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Learning development and information literacy: two sides of the same coin

I don’t feel I am saying anything particularly revolutionary or profound, but it is striking after spending 2 days in Huddersfield at the Association of Learning Developers in Higher Education (ALDinHE) before Easter and then 3 days in Sheffield at LILAC, that two communities are deeply entwined and don’t speak to each other enough sometimes. Interestingly ALDinHE celebrated it’s 11th conference this year, while LILAC had a 10th birthday party last Wednesday evening. Other parallels are both professions sought to redefine themselves a decade or so ago, study skills became learning development around the time that user education or information skills became information literacy. It seems that some institutions are recognising the overlaps and bringing these two professions together in an attempt to provide more joined up support for students, but it’s not happening everywhere by any stretch of the imagination. I’m going to focus on the ALDinHE conference in this post and write up LILAC separately as there was much food for thought at both.

Highlights of the ALDinHE conference for me were, a chance to visit Huddersfield University, which is home to some fantastic librarians (including Andy Walsh), and 10 national teaching fellows. It’s a great town and the social events were a chance to sample some real ale and enjoy the fabulous town hall for the conference dinner. I was also really impressed with the keynotes and the opportunity to hear Etienne Wenger-Trayner speak about his research on communities of practice was really memorable. It’s a term used a lot in educational technology, but I was fascinated to hear it’s roots in his research on apprenticeships. I first became familiar with Wenger’s work well over 13 years ago when working at UCL in educational technology with Martin Oliver, but we’ve been using in recently in attempts to create a community of practice for sharing information literacy resources. The second keynote, Lesley Gourlay, also has a link with Martin Oliver, as they worked together on a recent JISC Digital Literacies project at the Institute of Education on postgraduate students. I had heard Lesley speak only a few weeks previously at a library ethnography event at UCL, but her research has so many interesting similarities to our SADL project that it was good to hear more from her. I also found the maps that students drew about how they study fascinating, showing that space really plays a vital role in learning.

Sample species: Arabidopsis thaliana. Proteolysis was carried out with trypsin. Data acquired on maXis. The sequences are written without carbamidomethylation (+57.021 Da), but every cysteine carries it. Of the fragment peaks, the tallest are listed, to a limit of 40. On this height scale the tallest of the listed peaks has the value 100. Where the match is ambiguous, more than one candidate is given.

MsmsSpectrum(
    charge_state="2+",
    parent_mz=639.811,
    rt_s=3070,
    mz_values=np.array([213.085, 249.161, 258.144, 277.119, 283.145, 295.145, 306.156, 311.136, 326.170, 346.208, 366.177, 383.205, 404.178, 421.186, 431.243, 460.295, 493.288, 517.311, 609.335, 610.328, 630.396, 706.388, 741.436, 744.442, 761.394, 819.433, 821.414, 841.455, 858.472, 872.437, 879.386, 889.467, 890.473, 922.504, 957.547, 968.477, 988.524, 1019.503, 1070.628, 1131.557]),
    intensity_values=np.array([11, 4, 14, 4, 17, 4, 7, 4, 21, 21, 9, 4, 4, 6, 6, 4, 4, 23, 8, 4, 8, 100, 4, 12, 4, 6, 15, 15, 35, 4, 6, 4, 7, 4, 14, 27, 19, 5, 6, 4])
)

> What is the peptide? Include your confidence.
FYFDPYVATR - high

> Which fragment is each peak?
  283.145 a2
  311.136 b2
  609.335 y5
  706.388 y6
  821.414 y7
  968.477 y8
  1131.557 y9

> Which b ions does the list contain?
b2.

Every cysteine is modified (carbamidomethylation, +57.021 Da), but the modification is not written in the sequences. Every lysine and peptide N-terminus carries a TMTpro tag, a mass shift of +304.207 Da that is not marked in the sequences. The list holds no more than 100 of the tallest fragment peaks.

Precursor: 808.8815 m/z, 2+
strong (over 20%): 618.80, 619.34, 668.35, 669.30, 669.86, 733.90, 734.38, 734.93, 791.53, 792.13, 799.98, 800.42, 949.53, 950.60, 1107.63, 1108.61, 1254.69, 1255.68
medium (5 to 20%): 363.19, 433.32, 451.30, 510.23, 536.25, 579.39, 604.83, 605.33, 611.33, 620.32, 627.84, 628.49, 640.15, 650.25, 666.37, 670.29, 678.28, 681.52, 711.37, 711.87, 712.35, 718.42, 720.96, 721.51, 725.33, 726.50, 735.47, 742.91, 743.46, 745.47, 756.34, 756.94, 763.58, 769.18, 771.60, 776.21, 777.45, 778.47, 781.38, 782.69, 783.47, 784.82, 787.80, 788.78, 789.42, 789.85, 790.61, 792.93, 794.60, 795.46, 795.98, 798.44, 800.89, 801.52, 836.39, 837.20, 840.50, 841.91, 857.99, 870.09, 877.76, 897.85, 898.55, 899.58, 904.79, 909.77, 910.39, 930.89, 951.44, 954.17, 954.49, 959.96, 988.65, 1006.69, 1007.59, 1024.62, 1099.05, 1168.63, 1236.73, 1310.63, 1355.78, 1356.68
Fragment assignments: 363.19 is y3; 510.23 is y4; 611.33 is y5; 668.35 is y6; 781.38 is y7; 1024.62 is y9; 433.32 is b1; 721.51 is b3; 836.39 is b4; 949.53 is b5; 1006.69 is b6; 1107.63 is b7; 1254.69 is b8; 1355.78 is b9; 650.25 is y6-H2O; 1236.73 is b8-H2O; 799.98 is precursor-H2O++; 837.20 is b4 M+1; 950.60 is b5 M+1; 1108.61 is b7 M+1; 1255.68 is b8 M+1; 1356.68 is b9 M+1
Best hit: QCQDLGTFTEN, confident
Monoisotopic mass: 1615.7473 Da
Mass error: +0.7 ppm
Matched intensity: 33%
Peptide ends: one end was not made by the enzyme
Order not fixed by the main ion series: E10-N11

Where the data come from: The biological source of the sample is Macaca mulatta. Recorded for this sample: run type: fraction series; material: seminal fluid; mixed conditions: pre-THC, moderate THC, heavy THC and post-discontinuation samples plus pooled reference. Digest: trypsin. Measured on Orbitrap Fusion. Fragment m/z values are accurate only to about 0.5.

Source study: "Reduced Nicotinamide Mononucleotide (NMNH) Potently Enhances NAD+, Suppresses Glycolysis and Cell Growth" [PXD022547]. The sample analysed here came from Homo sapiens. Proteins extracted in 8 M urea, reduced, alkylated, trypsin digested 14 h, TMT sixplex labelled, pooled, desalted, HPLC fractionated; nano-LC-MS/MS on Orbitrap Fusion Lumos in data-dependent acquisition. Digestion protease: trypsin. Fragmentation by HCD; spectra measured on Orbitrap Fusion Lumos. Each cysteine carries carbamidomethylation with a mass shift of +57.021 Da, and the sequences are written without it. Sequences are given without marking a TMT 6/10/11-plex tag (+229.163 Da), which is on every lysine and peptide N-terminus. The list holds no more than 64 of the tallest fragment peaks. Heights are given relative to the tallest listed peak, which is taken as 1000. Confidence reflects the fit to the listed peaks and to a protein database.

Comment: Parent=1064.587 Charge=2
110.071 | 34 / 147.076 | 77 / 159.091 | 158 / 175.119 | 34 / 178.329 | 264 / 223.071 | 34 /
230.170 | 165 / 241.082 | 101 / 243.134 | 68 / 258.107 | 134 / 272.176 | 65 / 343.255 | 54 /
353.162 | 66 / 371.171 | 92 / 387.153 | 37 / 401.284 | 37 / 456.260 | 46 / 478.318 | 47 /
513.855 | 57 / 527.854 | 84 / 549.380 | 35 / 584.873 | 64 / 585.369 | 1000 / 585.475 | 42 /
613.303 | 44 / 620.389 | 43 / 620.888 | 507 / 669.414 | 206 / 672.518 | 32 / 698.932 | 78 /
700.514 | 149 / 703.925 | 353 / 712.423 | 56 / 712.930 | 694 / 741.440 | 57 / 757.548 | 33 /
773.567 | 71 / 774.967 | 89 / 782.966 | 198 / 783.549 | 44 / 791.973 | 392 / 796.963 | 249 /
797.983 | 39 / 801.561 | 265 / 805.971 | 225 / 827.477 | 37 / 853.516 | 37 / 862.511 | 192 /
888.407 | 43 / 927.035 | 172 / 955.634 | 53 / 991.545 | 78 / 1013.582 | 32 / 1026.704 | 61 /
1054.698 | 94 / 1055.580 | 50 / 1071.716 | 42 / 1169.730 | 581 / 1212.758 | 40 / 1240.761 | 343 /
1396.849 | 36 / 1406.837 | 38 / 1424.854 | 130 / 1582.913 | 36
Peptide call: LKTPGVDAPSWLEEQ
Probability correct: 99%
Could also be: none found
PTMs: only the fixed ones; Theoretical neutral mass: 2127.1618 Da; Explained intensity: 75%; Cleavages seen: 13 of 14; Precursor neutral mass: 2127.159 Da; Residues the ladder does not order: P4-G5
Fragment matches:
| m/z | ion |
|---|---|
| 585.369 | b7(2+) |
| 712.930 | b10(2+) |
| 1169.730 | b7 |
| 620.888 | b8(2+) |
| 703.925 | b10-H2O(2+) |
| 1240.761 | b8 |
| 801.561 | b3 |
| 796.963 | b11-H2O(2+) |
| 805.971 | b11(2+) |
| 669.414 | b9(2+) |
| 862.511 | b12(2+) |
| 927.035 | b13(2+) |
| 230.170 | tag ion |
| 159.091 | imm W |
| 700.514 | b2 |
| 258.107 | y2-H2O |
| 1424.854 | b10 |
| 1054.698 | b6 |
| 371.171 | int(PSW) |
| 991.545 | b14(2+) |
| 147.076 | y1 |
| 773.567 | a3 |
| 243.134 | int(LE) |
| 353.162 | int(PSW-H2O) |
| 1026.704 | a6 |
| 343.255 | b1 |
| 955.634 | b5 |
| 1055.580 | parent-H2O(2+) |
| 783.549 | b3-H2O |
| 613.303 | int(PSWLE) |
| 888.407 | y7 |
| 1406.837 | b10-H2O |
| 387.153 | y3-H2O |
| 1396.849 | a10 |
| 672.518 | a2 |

I particularly enjoyed a workshop where we got to design our ideal learning development space run by staff at New Bucks University. I was really excited by the design my group came up with, including the curved book shelves, the cafe in the centre, the mix of group space and private offices and the resident cat! I also enjoyed Helen Howard’s talk about Digital Dates at University of Leeds which are really short digital literacy sessions (30 minutes) which gave me ideas for our LSE digital literacy programme. And it was good to meet Chris O’Reilly from London Met who is working on Clued Up, their digital literacy project which has some great resources (especially the videos) for students.

ALDinHE was also an opportunity to present about the work we’ve been doing at LSE joining up undergraduate support. It started with an overview of the theory underpinning our work, which was informed by Emma Coonan and my ANCIL research. Emma gave us a 10 minute grounding, while I talked about recent research at LSE using ANCIL to review provision, to develop a framework, and finally Maria Bell talked about SADL our Student Ambassadors for Digital LIteracy project. How we packed it all in I’ll never know, but there was even time for a question! What a team! Emma has just written a fantastic blog post I recommend you read for more details on our session and on how it all fit together. As I headed off for Easter, I felt inspired by the ALDinHE conference and a little disappointed that there aren’t more of them at LSE and we can’t better join up learning support like Leeds, Teeside, Huddersfield and some of the other universities I heard from.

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